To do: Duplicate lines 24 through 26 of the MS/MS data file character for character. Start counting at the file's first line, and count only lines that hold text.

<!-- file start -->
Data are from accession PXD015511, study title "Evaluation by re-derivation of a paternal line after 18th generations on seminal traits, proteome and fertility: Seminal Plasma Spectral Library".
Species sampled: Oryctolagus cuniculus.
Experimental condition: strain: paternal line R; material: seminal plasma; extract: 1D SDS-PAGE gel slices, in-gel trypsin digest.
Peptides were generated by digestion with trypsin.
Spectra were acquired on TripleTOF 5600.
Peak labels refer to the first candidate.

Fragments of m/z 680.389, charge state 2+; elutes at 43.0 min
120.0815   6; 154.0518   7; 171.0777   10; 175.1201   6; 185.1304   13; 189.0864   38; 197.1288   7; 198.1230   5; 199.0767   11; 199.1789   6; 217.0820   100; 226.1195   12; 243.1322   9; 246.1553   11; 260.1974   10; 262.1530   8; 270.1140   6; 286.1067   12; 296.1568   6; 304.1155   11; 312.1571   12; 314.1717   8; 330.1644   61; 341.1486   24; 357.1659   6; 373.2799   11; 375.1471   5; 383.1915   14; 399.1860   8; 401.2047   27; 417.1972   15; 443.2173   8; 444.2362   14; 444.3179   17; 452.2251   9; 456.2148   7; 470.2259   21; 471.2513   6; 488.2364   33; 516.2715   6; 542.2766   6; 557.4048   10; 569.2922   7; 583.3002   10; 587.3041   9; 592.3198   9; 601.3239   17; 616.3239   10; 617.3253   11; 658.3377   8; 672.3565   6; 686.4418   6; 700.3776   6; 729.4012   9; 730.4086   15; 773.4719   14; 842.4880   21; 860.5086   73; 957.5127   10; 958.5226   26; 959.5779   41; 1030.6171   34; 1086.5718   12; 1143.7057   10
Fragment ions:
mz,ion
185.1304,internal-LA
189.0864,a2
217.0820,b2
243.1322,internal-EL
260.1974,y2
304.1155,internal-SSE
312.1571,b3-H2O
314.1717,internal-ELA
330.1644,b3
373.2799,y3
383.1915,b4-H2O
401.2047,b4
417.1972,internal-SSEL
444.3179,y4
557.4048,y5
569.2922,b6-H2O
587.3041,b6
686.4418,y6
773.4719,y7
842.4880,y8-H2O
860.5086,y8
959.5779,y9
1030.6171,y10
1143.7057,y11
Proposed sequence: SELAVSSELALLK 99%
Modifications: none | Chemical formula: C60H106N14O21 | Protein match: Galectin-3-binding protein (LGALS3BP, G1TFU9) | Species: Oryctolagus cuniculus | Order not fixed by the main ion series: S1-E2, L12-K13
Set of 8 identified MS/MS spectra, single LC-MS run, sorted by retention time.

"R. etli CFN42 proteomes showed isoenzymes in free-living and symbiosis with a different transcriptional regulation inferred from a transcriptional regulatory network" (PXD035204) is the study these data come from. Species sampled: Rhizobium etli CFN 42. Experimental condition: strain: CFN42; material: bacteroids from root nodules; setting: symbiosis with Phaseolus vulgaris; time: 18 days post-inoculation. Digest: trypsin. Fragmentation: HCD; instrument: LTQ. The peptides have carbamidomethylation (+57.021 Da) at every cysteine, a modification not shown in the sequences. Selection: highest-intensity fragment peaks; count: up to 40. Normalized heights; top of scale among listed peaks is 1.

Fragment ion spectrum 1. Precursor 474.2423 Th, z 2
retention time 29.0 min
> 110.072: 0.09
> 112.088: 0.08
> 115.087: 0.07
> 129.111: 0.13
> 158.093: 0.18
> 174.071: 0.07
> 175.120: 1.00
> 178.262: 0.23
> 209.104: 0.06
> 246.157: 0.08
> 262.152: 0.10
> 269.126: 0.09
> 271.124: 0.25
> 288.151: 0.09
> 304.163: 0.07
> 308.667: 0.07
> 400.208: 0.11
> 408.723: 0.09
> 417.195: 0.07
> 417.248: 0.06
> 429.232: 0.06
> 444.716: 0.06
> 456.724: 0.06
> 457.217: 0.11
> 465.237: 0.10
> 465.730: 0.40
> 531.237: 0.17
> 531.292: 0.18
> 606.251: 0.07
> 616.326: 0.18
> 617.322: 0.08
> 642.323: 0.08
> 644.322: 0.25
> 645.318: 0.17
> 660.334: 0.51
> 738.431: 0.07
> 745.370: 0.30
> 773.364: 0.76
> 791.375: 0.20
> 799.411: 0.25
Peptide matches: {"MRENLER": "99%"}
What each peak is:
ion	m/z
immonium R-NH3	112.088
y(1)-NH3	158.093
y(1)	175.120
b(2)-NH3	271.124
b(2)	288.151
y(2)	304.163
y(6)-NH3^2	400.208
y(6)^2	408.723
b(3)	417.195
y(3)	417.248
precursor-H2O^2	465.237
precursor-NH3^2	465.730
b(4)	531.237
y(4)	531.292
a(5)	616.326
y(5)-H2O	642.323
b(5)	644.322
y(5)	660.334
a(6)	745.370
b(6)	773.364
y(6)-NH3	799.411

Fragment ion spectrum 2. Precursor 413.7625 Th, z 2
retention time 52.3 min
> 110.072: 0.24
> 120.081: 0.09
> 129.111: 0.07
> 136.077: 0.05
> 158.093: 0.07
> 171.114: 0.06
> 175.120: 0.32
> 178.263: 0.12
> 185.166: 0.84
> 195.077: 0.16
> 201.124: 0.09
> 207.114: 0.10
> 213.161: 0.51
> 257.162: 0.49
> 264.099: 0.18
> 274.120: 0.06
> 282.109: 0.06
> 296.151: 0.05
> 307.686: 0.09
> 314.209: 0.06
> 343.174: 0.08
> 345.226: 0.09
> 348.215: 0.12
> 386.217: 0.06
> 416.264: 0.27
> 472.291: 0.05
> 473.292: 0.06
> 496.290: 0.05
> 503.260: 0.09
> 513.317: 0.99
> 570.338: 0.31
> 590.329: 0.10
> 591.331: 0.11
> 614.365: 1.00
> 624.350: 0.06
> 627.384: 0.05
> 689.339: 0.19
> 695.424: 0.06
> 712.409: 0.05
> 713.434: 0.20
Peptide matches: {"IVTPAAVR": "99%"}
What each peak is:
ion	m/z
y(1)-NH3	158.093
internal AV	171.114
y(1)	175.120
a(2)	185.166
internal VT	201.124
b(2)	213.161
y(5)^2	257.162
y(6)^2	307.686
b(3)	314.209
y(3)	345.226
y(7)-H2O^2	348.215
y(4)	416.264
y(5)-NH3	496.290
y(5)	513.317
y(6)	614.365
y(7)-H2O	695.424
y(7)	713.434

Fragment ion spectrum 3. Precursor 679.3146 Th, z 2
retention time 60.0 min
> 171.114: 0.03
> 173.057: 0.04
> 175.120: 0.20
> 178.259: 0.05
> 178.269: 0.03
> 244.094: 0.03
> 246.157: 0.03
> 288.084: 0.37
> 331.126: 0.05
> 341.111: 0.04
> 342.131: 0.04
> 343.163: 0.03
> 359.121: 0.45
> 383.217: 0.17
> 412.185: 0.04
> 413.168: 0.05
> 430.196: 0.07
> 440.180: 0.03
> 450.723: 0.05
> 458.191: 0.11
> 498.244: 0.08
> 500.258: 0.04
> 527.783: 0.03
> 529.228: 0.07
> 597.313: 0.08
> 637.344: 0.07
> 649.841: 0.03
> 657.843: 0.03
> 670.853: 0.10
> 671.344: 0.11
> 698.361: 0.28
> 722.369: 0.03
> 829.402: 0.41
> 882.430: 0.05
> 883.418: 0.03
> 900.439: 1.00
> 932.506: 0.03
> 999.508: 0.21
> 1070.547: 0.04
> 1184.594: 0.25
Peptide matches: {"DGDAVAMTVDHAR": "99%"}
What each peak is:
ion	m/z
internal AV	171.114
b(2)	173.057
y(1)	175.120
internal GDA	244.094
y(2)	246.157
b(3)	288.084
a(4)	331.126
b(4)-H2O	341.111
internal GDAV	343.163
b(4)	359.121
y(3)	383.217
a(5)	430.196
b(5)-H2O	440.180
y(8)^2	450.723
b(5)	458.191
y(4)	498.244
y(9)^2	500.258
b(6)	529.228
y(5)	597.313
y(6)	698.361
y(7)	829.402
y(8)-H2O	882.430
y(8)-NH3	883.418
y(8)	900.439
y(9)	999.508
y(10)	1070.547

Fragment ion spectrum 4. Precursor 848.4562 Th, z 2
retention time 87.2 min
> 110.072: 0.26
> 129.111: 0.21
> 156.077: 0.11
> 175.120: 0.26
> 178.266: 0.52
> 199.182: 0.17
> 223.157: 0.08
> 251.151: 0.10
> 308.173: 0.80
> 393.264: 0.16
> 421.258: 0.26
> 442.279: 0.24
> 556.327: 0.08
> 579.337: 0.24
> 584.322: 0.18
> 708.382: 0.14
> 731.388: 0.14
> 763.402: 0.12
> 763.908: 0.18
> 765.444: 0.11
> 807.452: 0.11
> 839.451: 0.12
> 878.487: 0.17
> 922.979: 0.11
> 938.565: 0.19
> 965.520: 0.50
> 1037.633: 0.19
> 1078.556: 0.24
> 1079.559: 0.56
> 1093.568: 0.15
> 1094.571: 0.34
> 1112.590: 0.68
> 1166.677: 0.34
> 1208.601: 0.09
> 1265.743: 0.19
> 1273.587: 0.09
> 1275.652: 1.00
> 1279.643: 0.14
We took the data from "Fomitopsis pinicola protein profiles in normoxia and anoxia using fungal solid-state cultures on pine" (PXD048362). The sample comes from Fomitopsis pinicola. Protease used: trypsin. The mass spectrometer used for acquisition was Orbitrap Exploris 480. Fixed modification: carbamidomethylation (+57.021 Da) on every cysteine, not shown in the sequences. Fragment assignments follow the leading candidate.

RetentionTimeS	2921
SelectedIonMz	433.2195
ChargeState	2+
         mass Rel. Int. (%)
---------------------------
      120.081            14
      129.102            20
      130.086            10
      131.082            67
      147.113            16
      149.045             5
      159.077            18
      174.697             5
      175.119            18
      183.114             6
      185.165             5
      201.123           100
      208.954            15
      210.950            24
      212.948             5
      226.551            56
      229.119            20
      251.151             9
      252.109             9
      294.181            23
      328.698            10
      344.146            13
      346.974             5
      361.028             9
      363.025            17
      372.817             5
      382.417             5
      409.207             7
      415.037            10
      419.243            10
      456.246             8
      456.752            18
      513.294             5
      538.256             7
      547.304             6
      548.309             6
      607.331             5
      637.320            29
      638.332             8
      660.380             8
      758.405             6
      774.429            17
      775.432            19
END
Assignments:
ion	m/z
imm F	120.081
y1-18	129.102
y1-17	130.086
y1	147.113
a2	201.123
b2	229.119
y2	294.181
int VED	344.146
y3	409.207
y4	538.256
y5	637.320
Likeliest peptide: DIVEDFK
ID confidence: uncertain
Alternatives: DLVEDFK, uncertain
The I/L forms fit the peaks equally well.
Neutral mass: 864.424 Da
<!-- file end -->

444.3179,y4
557.4048,y5
569.2922,b6-H2O